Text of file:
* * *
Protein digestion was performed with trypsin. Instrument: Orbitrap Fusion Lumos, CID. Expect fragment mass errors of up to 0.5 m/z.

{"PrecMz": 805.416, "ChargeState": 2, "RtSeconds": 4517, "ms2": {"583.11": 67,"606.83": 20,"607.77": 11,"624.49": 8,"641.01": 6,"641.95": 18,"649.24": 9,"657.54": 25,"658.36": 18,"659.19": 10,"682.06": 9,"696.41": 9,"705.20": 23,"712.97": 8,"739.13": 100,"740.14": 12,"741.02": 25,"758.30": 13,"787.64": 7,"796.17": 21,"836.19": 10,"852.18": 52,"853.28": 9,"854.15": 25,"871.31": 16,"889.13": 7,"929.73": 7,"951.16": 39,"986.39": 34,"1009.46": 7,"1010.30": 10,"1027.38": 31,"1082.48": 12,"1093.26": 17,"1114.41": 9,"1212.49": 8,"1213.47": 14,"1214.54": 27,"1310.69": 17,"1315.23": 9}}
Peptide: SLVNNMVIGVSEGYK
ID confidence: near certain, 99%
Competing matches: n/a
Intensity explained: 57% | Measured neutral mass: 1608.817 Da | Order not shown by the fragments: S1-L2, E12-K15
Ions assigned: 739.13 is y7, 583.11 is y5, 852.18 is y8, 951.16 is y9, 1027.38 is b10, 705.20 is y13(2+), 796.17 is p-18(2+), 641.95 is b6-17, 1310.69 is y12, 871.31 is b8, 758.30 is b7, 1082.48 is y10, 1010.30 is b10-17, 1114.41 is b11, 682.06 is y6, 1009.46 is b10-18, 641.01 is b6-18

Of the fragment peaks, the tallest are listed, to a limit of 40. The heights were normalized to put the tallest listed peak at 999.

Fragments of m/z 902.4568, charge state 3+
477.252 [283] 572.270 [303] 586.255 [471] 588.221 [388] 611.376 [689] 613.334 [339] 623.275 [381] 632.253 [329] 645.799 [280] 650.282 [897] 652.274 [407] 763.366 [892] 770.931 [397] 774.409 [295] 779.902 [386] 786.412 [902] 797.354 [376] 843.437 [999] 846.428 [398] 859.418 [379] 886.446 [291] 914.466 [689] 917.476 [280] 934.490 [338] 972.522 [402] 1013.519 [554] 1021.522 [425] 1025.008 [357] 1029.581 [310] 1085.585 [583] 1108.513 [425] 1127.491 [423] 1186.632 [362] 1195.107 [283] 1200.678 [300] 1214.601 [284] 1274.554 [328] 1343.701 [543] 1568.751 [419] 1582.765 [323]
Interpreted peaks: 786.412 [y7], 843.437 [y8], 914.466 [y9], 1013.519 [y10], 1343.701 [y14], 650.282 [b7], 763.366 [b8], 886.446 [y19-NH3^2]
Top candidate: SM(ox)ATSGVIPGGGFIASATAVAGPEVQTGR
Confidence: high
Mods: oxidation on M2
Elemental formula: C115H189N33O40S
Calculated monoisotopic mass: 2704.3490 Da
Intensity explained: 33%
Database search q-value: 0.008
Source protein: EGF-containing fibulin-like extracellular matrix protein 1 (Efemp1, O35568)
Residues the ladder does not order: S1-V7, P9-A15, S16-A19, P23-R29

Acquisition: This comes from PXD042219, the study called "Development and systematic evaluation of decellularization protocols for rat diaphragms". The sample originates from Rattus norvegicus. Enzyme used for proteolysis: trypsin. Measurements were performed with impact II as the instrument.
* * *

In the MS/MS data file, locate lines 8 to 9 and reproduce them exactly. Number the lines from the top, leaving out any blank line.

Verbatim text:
Of the fragment peaks, the tallest are listed, to a limit of 40. The heights were normalized to put the tallest listed peak at 999.

Fragments of m/z 902.4568, charge state 3+